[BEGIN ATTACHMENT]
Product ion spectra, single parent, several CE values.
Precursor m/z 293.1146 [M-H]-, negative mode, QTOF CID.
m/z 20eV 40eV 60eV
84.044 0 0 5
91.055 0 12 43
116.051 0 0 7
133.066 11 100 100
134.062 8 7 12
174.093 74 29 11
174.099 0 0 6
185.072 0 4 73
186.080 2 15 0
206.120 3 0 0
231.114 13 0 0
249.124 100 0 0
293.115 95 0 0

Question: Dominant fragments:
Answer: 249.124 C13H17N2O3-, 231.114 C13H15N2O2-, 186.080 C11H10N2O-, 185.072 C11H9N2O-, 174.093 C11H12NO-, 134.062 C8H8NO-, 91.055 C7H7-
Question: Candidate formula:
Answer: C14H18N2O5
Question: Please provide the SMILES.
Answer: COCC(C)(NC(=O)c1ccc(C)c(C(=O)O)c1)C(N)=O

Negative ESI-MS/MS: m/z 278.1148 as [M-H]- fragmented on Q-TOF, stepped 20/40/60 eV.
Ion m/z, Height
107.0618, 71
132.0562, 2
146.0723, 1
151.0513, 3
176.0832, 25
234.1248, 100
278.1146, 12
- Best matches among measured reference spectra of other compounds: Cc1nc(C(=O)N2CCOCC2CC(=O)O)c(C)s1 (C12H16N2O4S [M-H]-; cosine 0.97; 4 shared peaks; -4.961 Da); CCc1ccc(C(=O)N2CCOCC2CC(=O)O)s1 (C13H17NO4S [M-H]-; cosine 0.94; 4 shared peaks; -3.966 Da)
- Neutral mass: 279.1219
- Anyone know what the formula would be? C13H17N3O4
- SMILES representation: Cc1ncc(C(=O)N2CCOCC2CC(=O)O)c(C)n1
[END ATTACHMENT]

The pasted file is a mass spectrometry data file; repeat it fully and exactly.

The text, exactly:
Product ion spectra, single parent, several CE values.
Precursor m/z 293.1146 [M-H]-, negative mode, QTOF CID.
m/z 20eV 40eV 60eV
84.044 0 0 5
91.055 0 12 43
116.051 0 0 7
133.066 11 100 100
134.062 8 7 12
174.093 74 29 11
174.099 0 0 6
185.072 0 4 73
186.080 2 15 0
206.120 3 0 0
231.114 13 0 0
249.124 100 0 0
293.115 95 0 0

Question: Dominant fragments:
Answer: 249.124 C13H17N2O3-, 231.114 C13H15N2O2-, 186.080 C11H10N2O-, 185.072 C11H9N2O-, 174.093 C11H12NO-, 134.062 C8H8NO-, 91.055 C7H7-
Question: Candidate formula:
Answer: C14H18N2O5
Question: Please provide the SMILES.
Answer: COCC(C)(NC(=O)c1ccc(C)c(C(=O)O)c1)C(N)=O

Negative ESI-MS/MS: m/z 278.1148 as [M-H]- fragmented on Q-TOF, stepped 20/40/60 eV.
Ion m/z, Height
107.0618, 71
132.0562, 2
146.0723, 1
151.0513, 3
176.0832, 25
234.1248, 100
278.1146, 12
- Best matches among measured reference spectra of other compounds: Cc1nc(C(=O)N2CCOCC2CC(=O)O)c(C)s1 (C12H16N2O4S [M-H]-; cosine 0.97; 4 shared peaks; -4.961 Da); CCc1ccc(C(=O)N2CCOCC2CC(=O)O)s1 (C13H17NO4S [M-H]-; cosine 0.94; 4 shared peaks; -3.966 Da)
- Neutral mass: 279.1219
- Anyone know what the formula would be? C13H17N3O4
- SMILES representation: Cc1ncc(C(=O)N2CCOCC2CC(=O)O)c(C)n1